Wherever basketball takes R.J. Sims, he’s always asked a few of the same questions.
“People that see me now ask what school I went to, and when I say EMU they’re like, ‘Where’s EMU?” Sims said with a smile. “And then they’re like, ‘Why did you go there?’ I tell them EMU is the only school that wanted me.”
A former hoops standout at Eastern Mennonite University, Sims averaged double figures in scoring as a sophomore, junior and senior with the Royals. He was an All-Old Dominion Athletic Conference team choice twice before graduating after the 2013-14 season.
“Over the last six, eight years, we’ve had some talented kids here, and he’s not the most talented that we’ve had,” EMU coach Kirby Dean said. “But he’s the one that wanted it the most.
“He wanted to play. He wanted to continue his career.”
The biggest problem facing Sims was that he played at a Division III school and professional scouts usually don’t pack Yoder Arena or clamor to get up-close look at ODAC talent.
Sims had to take initiative on his own.
And the process was likely going to take time with the end game of signing a pro contract, so while he started training as soon as his time at EMU was up, he also got a day job.
He moved to Alexandria where he worked for Oblon – one of the biggest law firms in the United States.
“I set a goal that I was going to go overseas within a year,” Sims said. “After working during the day, I’d go to the gym from 7 [p.m.] to 9, and then after that I’d go lift from 10 to 12 and wake up and do it all over again. And on the weekend I’d do two or three workouts a day.”
Sims also began networking online. He said most of the European clubs use Facebook to get in touch with foreign-born prospects.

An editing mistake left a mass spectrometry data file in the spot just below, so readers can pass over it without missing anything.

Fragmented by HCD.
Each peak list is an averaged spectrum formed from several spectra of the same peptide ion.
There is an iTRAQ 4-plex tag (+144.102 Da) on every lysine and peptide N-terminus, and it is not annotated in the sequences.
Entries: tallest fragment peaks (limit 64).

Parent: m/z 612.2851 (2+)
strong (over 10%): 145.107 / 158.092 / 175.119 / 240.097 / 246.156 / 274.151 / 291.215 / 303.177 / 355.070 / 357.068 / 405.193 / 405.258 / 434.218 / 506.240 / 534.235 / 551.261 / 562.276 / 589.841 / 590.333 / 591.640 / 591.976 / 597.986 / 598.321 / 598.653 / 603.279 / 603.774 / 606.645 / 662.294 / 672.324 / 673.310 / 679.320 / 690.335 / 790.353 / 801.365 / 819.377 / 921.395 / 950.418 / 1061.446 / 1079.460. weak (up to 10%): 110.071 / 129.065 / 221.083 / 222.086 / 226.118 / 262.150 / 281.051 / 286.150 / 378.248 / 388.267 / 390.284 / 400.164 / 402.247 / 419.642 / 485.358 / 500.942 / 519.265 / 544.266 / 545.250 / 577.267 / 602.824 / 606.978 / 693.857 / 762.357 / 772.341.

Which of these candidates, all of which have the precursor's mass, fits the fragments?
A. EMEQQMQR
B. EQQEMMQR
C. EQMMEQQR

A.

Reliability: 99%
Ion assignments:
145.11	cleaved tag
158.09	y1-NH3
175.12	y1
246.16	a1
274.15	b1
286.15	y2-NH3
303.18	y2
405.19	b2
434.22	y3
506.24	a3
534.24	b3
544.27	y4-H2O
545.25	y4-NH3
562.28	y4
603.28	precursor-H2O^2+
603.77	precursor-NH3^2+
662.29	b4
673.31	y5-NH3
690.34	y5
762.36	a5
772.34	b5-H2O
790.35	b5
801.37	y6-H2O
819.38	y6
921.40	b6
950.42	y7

“We didn’t have some contact overseas to get him a place to play,” Dean said. “We contributed two things — we did help develop him as a player because our system does that since he always had a ball in his hand. And then [EMU assistant coach] Melvin Felix put together a highlight film that [Sims] could send to people. That’s it.
“Everything else was him going and getting his name out there. He doesn’t have an agent. He did it all on his own.”
Through social media, Sims found a Lithuanian scout that knew of a team that needed a small forward.
“Two days later I had a plane ticket to go there,” Sims said.
The toughest part about leaving was telling his family. He said he has great relationships with his mother, grandparents and siblings who all live in Bowie, Md.
But he was happy he achieved his goal of signing contract, so he went without hesitation, Sims said.
With Union Tarbes Lourdes, he averaged 12 points per game.
“Lithuania was more different,” Sims said. “The people were different. Honestly, I kind of feel like I was more of an outsider there just because it was such a different lifestyle.
“But I don’t think France was necessarily a culture shock, but cars over there were manual so I had to take driver’s lessons to get it. It was different as far as living there, going shopping and picking out food – everything is in French. But they also gave me French lessons. I learned a little bit of French, so it helped me while I was there.”
Sims said the on-court play was similar to what he did at EMU under Dean in France.
“It was fast-paced with athletic guards and bigs, but while I was in Lithuania, it was structured with spacing and there were a lot of plays,” Sims said. “The style just varies by country.”
Sims said he is still trying to decide what team in what country to play for next season, but regardless of where he goes, he knows exactly what he’ll be asked by his teammates, coaches and even the fans.
“I kind of put EMU on the map,” Sims said. “And I’m happy I went there.”
Republished with permission from the July 5, 2017, issue of the Daily News-Record